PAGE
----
The Soane Museum contains portraits of its founder at various ages by Hunneman, N. Dance, G. Dance, Sir T. Lawrence, J. Jackson, and W. Owen; and another by Jackson is in the National Portrait Gallery. The Lawrence portrait was engraved in mezzotint by C. Turner, and in stipple for Fisher's ‘National Portrait Gallery’ by J. Thomson; and a portrait by S. Drummond was engraved by T. Blood for the ‘European Magazine,’ 1813. In 1836 Daniel Maclise painted a portrait of Soane, and presented it to the Literary Fund, and its subsequent destruction by William Jerdan [q. v.], at Soane's instigation, caused some sensation at the time. In the same year an etching by Maclise appeared in ‘Fraser's Magazine.’
Despite his philanthropic instincts, Soane was a man of intractable temper, and not happy in his domestic relations. In 1784 he married Elizabeth Smith (d. 1815), niece of George Wyatt, a wealthy builder, to whose fortune he thereby succeeded. By her he had two sons, John and George (see below); the former died in 1823 at the age of thirty-six; with the latter he established a lifelong feud, and he is said to have declined a baronetcy in order that his son might not inherit anything from him.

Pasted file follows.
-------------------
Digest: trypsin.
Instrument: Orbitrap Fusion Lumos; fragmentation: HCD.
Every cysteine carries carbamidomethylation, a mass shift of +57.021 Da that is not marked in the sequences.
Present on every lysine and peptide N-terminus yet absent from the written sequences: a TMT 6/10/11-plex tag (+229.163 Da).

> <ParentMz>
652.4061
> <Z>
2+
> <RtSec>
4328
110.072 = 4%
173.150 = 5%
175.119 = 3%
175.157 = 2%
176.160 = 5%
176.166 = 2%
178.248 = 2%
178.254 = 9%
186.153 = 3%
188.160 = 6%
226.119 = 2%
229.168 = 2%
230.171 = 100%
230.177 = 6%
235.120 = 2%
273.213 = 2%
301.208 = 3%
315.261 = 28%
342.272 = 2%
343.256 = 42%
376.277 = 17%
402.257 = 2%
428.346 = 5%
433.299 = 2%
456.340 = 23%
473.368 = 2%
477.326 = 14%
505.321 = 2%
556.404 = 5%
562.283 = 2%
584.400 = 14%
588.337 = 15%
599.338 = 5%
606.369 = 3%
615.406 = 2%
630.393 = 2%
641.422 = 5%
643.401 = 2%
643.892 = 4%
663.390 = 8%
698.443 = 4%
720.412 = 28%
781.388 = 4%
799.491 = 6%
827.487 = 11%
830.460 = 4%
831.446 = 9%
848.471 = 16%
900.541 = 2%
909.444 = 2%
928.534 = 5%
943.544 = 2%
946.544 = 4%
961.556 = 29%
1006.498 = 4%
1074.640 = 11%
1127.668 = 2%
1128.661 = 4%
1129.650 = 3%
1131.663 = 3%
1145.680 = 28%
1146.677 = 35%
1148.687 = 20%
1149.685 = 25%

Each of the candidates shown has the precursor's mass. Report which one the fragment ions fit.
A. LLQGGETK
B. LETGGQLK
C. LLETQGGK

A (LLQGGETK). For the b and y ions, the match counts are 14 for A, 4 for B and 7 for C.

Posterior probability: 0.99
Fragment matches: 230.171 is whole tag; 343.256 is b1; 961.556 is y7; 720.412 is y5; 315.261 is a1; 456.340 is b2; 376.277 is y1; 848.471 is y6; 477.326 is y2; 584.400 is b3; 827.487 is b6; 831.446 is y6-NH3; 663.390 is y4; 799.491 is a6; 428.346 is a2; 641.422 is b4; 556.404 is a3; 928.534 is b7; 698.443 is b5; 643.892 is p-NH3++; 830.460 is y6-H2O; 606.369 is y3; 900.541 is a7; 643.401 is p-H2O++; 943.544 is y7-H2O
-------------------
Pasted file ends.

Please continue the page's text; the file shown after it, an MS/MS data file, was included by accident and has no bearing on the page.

The younger son, George Soane (1790–1860), miscellaneous writer, born in London in 1790, graduated B.A. from Pembroke College, Cambridge, in 1811. He possessed a good knowledge of French, German, and Italian, and, besides many original works, chiefly novels and plays, was the author of many translations from these languages. He died on 12 July 1860. The following are his chief works: 1. ‘Knight Damon and a Robber Chief,’ London, 1812, 12mo. 2. ‘The Eve of St. Marco: a Novel,’ London, 1813, 12mo. 3. ‘The Peasant of Lucerne,’ London, 1815, 8vo. 4. ‘The Bohemian: a Tragedy,’ London, 1817, 8vo. 5. ‘The Falls of Clyde: a Melodrama,’ London, 1817, 8vo. 6. ‘Self-Sacrifice: a Melodrama,’ London, 1819, 8vo. 7. ‘The Dwarf of Naples: a Tragi-comedy,’ London, 1819, 8vo. 8. ‘The Hebrew: a Drama,’ London, 1820, 8vo. 9. ‘Pride shall have a Fall: a Comedy,’ London, 1824, 8vo. 10. ‘Specimens of German Romance,’ London, 1826, 16mo. 11. ‘Aladdin: a Fairy Opera,’ London, 1826, 8vo. 12. ‘The Frolics of Puck,’ London, 1834, 12mo. 13. ‘Life of the Duke of Wellington,’ London, 1839–40, 12mo. 14. ‘The Last Ball and other Tales,’ Woking, 1843, 8vo. 15. ‘The Night Dancers: an Opera,’ London, 1846, 8vo. 16. ‘January Eve: a Tale,’ London, 1847, 16mo. 17. ‘New Curiosities of Literature,’ London, 1847, 12mo. 18. ‘The Island of Calypso: an Operatic Masque,’ London, 1850, 12mo (Biogr. Dict. of Living Authors, 1816, p. 323; Pantheon of the Age, vol. iv.; Gent. Mag. 1860, ii. 218).[Dict. of Architecture; Architectural Mag. 1837; Builder, 1862; Donaldson's Review of the Professional Life of Sir J. Soane, 1837; Knight's Cyclopædia of Biography, 1857; Gent. Mag. 1837, i. 321; Redgrave's Dict. of Artists; Bates's Maclise Gallery, 1883; O'Driscoll's Memoir of Maclise; Roberts's Memorials of Christie's, 1897.]